Football Association Chairman David Bernstein has called on FIFA to postpone Wednesday’s presidential election.
Football’s governing body is set to go to the polls with incumbent Sepp Blatter the only man left on the ballot after challenger Mohamed Bin Hammam was suspended.
Bin Hammam and FIFA Vice-President Jack Warner, who has also been suspended, stand accused of bribing Caribbean Football Union officials with US$40,000 cash for their votes for the right to host the 2018 and 2022 World Cups.
The charges have incensed Warner, who in turn has alleged systemic bribery in FIFA, accused Blatter of willfully ignoring corruption in the body’s ranks and made public an email from secretary general Jerome Valcke saying Bin Hammam ‘bought’ Qatar the 2022 World Cup.
The FA announced two weeks earlier it would abstain from the presidential election, following testimony in a British parliamentary inquiry alleging vote-selling in the 2018 bid which England lost to Russia.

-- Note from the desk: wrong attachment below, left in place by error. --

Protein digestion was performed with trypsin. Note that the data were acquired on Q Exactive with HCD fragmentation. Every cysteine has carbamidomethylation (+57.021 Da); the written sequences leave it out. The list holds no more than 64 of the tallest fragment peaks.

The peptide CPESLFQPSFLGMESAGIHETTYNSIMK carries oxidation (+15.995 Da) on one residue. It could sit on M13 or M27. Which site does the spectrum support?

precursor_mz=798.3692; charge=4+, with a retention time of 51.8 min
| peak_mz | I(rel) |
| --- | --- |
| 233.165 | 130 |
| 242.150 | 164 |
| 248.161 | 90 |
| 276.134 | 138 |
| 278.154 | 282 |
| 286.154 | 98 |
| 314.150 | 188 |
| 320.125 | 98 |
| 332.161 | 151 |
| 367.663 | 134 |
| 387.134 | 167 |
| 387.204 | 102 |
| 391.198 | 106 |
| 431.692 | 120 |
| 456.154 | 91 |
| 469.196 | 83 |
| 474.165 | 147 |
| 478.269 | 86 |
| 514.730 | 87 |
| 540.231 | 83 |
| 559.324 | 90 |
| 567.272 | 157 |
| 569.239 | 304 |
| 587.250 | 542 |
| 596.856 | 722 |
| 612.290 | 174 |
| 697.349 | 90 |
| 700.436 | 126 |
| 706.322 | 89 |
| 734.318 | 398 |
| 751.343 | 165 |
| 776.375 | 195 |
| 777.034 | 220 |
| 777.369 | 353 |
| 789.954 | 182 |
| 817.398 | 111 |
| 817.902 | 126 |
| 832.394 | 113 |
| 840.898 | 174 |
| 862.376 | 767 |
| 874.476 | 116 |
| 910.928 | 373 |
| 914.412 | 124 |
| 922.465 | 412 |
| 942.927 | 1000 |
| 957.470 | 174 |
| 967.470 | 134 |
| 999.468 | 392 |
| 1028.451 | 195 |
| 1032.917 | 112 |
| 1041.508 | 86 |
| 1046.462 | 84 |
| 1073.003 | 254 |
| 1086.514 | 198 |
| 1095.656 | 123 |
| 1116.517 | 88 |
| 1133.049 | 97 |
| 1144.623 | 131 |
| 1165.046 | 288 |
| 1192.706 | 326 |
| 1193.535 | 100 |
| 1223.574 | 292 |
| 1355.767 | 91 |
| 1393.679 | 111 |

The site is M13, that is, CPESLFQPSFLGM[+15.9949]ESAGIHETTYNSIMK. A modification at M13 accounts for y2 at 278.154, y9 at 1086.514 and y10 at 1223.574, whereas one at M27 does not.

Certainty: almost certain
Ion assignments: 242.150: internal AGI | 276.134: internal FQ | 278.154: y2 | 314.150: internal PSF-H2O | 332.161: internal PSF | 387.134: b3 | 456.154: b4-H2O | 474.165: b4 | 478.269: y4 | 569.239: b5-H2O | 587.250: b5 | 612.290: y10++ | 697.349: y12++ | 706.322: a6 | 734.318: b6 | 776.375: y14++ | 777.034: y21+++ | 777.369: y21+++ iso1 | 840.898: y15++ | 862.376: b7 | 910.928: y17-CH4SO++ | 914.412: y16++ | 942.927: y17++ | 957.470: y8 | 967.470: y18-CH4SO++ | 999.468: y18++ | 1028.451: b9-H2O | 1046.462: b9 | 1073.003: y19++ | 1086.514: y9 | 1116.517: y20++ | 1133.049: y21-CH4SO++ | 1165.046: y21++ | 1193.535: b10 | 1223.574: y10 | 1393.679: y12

That decision now seems justified as FIFA descends into tit-for-tat accusations of bribery.
Bernstein has called on Blatter to postpone the election until the ethics committee has finished its investigations into Bin Hammam and Blatter.
In addition, the FA has asked for an independent review of FIFA with the aim of stamping out corruption, improving governance and restoring confidence in the much-maligned body.
A statement from Bernstein read: “There were two main reasons for (abstaining from voting). First, a concern, that a series of allegations relating to FIFA ExCo Members made it difficult to support either candidate.”
“Secondly, a concern about the lack of transparency and accountability within the organisation, contributing to the current unsatisfactory situation.”
“Events of the last few days have reinforced our views, and we call on FIFA and ask other national associations to support us with two initiatives.”
“First, to postpone the election and give credibility to this process, so any alternative reforming candidate could have the opportunity to stand for president.”
“Secondly, to appoint a genuinely independent external party to make recommendations regarding improved governance and compliance procedures and structures throughout the FIFA decision making processes for consideration by the full membership.”
“This has been a very damaging time for the reputation of FIFA and therefore the whole of football.”
“To improve confidence in the way the game is governed at the very top, we believe these requests would be a positive step forward and the minimum that should take place.”